Jackson Healthcare conducted an online survey of physicians from August 31, 2012 to October 31, 2012. The purpose of the survey was to quantify physician attitudes on tort reform, including their opinions on the best solutions.
Invitations for the survey were emailed to physicians who have been placed by Jackson Healthcare staffing companies and those who have not. Respondents were self-selected with 1,548 respondents completing the survey. The error range for this survey at the 95 percent confidence level is +/- 2.5 percent.
- Physicians believe traditional tort reform efforts, including caps on pain and suffering, fail to curb the practice defensive medicine
- Among ideas to reform or replace the medical malpractice system, a no-fault, administrative patients’ compensation system was believed most likely to curb defensive medicine practices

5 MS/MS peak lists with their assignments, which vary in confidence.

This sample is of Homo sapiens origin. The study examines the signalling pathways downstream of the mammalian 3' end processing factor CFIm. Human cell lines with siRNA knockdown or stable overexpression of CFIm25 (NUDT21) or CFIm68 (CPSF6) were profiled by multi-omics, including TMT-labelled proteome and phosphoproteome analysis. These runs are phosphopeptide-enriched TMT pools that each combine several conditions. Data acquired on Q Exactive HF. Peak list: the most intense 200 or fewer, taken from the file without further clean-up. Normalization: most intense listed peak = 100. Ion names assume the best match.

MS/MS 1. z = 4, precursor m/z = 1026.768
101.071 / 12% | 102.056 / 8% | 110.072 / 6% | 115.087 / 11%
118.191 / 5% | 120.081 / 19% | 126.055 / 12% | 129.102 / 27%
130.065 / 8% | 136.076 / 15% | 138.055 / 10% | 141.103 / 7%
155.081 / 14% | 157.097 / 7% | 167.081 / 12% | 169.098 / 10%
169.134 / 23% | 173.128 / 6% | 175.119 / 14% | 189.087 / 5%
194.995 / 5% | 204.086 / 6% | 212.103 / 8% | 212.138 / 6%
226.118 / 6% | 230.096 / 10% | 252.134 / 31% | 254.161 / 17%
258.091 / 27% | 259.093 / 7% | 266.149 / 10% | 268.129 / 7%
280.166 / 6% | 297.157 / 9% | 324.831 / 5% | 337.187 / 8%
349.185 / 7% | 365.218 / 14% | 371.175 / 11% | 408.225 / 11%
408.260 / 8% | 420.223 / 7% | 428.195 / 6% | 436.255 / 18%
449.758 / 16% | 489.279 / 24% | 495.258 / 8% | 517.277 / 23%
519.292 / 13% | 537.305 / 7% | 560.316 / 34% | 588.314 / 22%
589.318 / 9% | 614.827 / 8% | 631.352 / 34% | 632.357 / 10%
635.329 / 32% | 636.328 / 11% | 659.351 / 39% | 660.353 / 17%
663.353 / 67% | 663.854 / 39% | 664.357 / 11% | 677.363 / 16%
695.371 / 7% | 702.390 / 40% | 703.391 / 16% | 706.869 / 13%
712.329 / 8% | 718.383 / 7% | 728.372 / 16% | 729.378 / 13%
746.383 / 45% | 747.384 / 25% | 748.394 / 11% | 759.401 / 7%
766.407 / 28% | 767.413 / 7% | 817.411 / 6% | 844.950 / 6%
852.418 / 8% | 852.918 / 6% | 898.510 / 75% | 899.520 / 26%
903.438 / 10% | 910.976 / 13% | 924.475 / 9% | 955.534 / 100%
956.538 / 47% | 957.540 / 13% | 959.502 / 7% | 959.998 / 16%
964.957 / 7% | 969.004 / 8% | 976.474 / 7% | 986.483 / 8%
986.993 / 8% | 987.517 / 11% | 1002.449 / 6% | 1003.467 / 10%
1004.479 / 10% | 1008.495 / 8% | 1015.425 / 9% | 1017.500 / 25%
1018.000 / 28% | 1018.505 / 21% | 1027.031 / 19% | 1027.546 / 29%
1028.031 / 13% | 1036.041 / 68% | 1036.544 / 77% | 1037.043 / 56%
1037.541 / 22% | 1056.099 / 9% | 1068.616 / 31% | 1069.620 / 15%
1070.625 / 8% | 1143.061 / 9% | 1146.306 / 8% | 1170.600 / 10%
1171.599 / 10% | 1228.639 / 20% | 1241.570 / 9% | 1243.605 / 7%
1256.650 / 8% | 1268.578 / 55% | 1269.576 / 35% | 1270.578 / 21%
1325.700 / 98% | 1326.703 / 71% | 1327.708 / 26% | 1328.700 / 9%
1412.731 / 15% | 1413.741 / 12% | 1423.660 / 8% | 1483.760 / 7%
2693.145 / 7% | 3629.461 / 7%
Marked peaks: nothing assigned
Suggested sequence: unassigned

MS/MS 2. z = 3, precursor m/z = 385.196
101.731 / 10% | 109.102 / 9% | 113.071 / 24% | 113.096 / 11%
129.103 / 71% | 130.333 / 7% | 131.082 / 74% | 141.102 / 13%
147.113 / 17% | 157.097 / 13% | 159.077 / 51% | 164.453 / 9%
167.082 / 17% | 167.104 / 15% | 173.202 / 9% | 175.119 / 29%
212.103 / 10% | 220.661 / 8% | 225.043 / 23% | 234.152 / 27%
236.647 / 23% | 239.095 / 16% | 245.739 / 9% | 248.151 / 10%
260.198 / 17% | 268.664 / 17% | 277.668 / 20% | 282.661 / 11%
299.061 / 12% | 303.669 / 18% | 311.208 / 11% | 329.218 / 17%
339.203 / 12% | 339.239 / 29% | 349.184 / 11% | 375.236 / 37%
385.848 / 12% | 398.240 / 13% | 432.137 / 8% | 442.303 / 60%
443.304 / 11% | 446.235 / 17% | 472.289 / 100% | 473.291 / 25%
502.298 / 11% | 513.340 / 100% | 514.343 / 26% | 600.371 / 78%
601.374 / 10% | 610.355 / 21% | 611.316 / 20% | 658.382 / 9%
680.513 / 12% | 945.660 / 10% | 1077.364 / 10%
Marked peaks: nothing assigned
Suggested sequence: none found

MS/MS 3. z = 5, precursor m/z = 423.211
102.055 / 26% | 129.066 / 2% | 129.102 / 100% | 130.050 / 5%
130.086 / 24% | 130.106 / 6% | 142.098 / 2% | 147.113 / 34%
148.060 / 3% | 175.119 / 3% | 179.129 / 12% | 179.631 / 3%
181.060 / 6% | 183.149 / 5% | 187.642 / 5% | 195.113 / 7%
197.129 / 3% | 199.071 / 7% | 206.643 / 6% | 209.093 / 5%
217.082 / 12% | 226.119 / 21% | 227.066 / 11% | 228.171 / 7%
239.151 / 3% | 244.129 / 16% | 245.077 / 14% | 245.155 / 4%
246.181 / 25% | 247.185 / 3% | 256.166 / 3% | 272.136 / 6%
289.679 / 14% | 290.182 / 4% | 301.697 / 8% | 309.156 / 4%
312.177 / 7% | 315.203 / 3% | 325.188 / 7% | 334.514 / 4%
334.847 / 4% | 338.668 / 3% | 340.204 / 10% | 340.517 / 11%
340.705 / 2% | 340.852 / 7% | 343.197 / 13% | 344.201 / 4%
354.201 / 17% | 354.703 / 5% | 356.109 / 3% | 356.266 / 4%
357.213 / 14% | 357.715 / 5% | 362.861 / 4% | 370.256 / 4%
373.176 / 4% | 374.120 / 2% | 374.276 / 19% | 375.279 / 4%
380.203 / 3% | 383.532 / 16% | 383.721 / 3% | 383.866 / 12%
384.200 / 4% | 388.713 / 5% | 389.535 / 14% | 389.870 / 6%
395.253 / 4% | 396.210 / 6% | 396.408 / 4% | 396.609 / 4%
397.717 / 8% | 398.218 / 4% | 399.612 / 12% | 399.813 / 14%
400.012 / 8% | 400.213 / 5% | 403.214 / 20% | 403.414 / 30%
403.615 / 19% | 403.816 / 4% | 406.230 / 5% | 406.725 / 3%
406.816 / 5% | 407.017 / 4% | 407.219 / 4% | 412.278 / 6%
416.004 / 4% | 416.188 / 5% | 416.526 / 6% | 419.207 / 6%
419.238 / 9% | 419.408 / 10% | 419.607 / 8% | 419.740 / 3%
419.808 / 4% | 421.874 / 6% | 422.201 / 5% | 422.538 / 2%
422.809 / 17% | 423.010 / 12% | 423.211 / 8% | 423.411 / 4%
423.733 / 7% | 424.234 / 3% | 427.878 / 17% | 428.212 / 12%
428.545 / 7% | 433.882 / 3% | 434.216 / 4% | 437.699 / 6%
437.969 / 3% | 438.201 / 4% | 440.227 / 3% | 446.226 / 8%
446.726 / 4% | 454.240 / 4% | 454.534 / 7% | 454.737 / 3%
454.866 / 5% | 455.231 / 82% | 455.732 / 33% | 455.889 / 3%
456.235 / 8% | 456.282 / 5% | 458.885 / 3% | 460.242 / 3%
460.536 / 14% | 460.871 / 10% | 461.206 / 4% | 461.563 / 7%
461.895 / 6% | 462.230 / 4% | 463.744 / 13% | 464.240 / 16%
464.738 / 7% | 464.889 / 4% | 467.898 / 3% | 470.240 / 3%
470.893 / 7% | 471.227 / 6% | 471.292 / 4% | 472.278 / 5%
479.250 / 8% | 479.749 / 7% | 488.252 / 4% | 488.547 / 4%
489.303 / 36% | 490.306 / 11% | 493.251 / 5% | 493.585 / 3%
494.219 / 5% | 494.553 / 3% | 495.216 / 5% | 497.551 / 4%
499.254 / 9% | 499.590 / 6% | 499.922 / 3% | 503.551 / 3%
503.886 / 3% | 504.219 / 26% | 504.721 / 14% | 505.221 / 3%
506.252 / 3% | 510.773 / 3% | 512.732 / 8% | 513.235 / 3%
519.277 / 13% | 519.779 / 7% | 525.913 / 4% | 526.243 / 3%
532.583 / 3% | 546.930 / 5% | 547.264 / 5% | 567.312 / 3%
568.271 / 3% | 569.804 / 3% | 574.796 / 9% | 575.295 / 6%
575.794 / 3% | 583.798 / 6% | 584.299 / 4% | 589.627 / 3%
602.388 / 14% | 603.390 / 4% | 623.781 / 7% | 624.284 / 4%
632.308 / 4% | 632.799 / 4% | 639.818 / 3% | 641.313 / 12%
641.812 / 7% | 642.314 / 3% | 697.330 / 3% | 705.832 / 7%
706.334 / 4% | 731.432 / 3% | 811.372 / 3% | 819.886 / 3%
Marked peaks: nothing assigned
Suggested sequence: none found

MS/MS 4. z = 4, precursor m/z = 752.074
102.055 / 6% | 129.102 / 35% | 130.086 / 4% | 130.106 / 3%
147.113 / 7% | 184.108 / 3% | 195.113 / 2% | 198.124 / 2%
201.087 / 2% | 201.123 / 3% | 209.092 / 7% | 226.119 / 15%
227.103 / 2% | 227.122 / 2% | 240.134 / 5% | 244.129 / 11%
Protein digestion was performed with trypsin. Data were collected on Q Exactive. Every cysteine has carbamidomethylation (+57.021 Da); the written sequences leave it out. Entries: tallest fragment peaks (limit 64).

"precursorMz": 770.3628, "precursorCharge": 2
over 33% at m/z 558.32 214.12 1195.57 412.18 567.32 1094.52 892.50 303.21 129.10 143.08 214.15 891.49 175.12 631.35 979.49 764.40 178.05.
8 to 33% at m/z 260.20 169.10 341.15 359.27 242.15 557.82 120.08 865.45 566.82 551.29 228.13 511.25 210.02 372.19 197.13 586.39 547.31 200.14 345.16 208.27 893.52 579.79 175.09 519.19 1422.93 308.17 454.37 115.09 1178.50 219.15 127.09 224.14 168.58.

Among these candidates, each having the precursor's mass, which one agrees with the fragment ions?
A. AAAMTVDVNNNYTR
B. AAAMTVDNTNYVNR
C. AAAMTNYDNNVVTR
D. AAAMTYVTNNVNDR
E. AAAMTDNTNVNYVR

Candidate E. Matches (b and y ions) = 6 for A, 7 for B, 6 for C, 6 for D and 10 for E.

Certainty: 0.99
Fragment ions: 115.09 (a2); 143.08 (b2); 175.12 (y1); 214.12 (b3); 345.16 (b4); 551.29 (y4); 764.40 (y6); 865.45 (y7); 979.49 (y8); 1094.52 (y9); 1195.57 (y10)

- 75 percent of physicians surveyed said they practice defensive medicine
- 77 percent of physicians said they would increase or not change their defensive medicine practices despite a cap on damages related to pain and suffering
- 77 percent of Texas physicians — a state that enacted a high-profile statute to limit damages for pain and suffering — said they would increase or not change their practice of defensive medicine
- 90 percent of Massachusetts physicians — where the Legislature recently enacted a “Disclosure, Apologize and Offer” law — said they would increase or not change their practice of defensive medicine